“Boss, there is a call from Kpando, they say they want to refer a case of a stabbed injury to the abdomen with stable vitals”. That was enough bad news for me but complaining wasn’t what I could do at the time. “Tell them to refer tomorrow morning if the case is stable” – my boss replied.
Even before anastomosis could be done, a new area of the abdomen was noted to be bleeding but its source couldn’t be identified. Adequate pressure packing with gauze was done and bleeding seemed to have moderated. After about an hour and 30 mins into the surgery, anastomosis of two segments of small bowel was complete. Inspection of bowel revealed two perforations on the ileum each about 2cm in diameter and repairs had to be done for them as well. Thinking all intraabdominal work was done, my boss wanted to find out what was causing the bleeding that was not initially identified only to find the very unfortunate.
“Do we still have enough time?” He asked the anesthetist. “Why? What’s the issue?” he replied. “I just found something and I hope it’s not the caecum. Too bad. It is the caecum. It is perforated and at several points.” My boss answered. This was 3 hours into the surgery. A bit down in spirit, a decision had to be made on the best possible handling of the current issue we were met with. To go the way of an ileostomy (a stump of the small intestines to the outside of the abdomen to allow intestinal content to pass out) or thread the path of a hemi-colectomy with ileocolic anastomosis. A blood pressure of 86/50 wasn’t going to be able to support the amount of fluid to be lost from the ileostomy. And an anastomosis in the presence of another anastomosis and two repair of perforations with the sort of edema on-going was a though choice to make. After a brief period of intellectual exchange, a decision to do a limited right hemi-colectomy (resection or cutting away of part of the ascending large intestines together with the caecum) was decided on.
“I am about to start the transfusion of the O-positive blood. Should you realize any change in the colour of the blood please notify me so I take necessary action” – the anesthetist explained to keep as on the alert as all the available O-negative blood available at the hospitals blood bank had been consumed by the same client. Meanwhile, an ileocolic anastomosis had to be done and damage to the anterior abdominal wall repaired. Attempt at repair of anterior abdominal led to the finding of two penetrating injuries to the groin directly at the femoral triangle.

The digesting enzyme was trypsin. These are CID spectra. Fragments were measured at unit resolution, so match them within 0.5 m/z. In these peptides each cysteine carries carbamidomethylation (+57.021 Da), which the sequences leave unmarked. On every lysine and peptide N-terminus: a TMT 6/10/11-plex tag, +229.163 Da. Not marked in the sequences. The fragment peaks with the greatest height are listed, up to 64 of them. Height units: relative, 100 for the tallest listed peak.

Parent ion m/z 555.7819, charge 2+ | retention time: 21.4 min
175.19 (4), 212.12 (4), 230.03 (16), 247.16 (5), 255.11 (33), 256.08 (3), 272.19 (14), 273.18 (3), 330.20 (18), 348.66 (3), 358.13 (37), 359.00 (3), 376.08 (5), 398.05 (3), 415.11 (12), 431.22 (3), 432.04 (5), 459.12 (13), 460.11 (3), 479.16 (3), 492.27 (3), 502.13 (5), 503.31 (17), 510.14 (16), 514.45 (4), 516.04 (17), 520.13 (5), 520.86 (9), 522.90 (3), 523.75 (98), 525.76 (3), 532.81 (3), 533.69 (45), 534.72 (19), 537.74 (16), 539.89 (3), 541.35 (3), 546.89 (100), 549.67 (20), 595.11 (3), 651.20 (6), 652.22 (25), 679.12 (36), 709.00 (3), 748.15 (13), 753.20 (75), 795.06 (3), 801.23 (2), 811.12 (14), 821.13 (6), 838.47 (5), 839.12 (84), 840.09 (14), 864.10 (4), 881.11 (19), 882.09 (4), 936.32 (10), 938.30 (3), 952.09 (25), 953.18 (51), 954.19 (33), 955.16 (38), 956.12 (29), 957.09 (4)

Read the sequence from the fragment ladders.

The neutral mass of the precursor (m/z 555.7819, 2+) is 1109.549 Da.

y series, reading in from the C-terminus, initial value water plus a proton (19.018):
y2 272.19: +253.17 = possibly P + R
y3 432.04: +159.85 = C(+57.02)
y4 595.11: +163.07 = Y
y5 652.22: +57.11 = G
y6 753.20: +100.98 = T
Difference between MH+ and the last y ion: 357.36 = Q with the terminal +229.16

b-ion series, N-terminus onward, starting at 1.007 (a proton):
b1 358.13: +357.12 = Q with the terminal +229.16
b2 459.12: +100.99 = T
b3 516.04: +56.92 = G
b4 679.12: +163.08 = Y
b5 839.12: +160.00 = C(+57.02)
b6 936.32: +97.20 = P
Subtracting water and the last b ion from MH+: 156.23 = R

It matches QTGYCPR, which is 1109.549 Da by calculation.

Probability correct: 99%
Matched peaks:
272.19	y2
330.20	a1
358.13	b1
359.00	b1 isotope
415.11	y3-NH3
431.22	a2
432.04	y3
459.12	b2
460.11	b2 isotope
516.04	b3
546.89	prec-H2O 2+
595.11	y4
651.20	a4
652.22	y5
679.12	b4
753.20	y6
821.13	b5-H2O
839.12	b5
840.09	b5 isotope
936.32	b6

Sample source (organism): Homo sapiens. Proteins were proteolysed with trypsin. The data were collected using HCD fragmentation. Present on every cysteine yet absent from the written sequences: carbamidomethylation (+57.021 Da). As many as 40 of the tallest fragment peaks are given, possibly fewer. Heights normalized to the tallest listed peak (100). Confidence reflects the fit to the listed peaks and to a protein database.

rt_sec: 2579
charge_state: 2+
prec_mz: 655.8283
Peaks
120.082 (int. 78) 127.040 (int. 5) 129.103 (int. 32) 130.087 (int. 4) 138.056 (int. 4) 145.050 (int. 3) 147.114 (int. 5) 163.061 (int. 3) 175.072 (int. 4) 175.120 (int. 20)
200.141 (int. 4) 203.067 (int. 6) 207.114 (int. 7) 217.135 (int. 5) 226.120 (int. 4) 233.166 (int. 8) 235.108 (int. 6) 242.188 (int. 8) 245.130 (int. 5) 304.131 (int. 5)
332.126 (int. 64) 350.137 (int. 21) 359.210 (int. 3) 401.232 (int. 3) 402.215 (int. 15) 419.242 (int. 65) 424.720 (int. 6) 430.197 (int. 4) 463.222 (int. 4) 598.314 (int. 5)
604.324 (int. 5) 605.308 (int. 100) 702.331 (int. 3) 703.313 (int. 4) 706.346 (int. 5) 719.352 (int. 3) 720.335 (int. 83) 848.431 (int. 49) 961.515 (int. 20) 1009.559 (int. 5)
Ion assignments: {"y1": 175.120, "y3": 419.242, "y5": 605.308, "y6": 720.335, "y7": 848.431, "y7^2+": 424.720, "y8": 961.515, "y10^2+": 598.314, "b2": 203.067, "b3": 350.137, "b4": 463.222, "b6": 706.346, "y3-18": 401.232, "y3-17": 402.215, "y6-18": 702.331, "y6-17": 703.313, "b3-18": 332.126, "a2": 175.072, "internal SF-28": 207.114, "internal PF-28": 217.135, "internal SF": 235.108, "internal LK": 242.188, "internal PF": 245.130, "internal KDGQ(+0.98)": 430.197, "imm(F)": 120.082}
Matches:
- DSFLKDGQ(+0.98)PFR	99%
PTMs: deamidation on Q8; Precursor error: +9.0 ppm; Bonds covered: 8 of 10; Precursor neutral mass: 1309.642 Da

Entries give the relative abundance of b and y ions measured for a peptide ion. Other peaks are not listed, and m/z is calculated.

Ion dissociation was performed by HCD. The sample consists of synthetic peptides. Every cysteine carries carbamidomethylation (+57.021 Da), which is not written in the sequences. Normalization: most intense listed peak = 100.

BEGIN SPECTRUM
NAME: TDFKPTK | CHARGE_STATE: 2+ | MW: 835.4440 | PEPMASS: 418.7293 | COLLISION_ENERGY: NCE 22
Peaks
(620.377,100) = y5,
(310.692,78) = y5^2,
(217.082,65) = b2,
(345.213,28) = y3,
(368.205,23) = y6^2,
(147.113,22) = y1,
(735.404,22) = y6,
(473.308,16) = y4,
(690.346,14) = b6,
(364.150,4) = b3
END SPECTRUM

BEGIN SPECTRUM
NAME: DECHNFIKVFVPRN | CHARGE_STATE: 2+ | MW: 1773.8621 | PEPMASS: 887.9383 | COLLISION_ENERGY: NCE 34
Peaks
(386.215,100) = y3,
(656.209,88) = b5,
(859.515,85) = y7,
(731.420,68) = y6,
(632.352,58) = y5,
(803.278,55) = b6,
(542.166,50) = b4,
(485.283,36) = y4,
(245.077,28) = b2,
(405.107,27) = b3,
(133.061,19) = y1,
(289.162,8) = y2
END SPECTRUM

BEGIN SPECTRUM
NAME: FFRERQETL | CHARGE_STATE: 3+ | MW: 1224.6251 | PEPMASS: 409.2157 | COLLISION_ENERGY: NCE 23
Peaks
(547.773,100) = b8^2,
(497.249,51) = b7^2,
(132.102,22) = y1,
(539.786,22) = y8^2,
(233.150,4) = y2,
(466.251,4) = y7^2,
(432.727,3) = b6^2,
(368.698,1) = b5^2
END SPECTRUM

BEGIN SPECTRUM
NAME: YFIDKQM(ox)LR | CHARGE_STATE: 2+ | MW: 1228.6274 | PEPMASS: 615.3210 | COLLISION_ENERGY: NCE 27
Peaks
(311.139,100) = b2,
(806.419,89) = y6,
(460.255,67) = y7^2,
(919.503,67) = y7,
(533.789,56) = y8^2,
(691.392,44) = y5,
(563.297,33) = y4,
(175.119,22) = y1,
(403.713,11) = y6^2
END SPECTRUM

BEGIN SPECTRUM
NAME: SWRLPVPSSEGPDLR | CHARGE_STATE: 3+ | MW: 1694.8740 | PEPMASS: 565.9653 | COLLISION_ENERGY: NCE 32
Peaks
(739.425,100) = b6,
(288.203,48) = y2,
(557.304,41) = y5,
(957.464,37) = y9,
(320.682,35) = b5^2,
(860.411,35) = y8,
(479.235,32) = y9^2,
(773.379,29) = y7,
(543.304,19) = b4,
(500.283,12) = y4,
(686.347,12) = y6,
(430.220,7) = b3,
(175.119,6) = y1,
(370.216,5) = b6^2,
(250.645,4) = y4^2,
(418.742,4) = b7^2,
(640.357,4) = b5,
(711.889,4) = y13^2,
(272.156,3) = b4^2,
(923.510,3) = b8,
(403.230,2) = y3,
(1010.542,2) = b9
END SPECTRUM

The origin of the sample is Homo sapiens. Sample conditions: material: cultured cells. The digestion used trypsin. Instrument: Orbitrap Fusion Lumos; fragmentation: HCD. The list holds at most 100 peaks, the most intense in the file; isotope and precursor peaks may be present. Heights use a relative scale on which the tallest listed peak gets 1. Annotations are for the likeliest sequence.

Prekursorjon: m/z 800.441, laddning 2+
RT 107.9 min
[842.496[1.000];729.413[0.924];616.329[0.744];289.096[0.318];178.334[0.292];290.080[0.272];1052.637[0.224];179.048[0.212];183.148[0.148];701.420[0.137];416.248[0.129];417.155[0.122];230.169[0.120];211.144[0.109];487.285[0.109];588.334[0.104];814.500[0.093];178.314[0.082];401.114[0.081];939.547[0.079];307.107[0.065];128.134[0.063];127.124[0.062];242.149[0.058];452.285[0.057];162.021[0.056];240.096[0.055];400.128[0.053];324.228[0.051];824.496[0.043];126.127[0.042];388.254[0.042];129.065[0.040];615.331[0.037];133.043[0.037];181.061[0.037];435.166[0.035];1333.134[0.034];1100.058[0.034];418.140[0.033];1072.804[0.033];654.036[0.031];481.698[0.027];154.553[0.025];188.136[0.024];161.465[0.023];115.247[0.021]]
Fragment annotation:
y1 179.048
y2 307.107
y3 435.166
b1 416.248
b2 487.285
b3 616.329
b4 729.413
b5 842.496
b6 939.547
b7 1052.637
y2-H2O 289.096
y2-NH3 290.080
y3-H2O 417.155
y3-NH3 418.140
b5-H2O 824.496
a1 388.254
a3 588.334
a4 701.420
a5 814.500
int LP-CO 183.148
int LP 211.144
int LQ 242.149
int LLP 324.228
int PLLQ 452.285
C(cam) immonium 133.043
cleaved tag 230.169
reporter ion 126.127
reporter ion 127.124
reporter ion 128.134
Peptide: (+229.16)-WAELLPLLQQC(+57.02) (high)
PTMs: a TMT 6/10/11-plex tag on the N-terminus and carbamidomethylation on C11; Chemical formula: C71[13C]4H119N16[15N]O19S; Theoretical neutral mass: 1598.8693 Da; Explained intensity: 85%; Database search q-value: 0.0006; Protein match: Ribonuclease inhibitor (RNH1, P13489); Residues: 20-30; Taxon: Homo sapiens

“Check the feet. What’s the colour of the right foot? Does it feel colder?” Dr. Affram requested. “Boss, the pulse is here.” “Have you felt it? Thank you Jesus.” He sighed off after palpating the femoral pulse too. How the penetrating force missed the femoral artery still remains a mystery.
The major abdominal injuries had been dealt with. Now was time to do a thorough visual body scanning to identify other injuries to other parts of the body. Avulsion (peeling away of a tuft of skin and subcutaneous tissue) injuries to the left thigh and leg had to be explored and sutured accordingly.
2:45am, BP check, 105/65mmHg, a smile on all our faces. We have made good headway. Other multiple scalp and facial lacerations were sutured. Urine bag inspected with adequate urine production and nor hematuria (blood in urine). A count of the number of sutures used. Your guess might be as good. An even 34 sutures were holding the man whose intraabdominal findings suggested it had not been long after he eat that the unfortunate swept him of his norm.
3:00am, client was off theatre table and was sent to Intensive Care Unit for continuous monitoring and to be put on some high level antibiotics.
I bid my boss goodnight at 3:30am as we both dozed intermittently whiles writing the operation notes. It was then that I remembered the duty for the night was still pending. I had to return to hoping that there were no more cases waiting for me at the emergency.
Fast forward three days, after, I pass by the male surgical ward and here my guy is on the ward. Stable and talking.
A life had been saved from perishing. Congrats to the team of Doctors, Nurses, Anesthetist who played their resounding parts in keeping this man alive.
Benyin-Mensah, Obed (July 2018)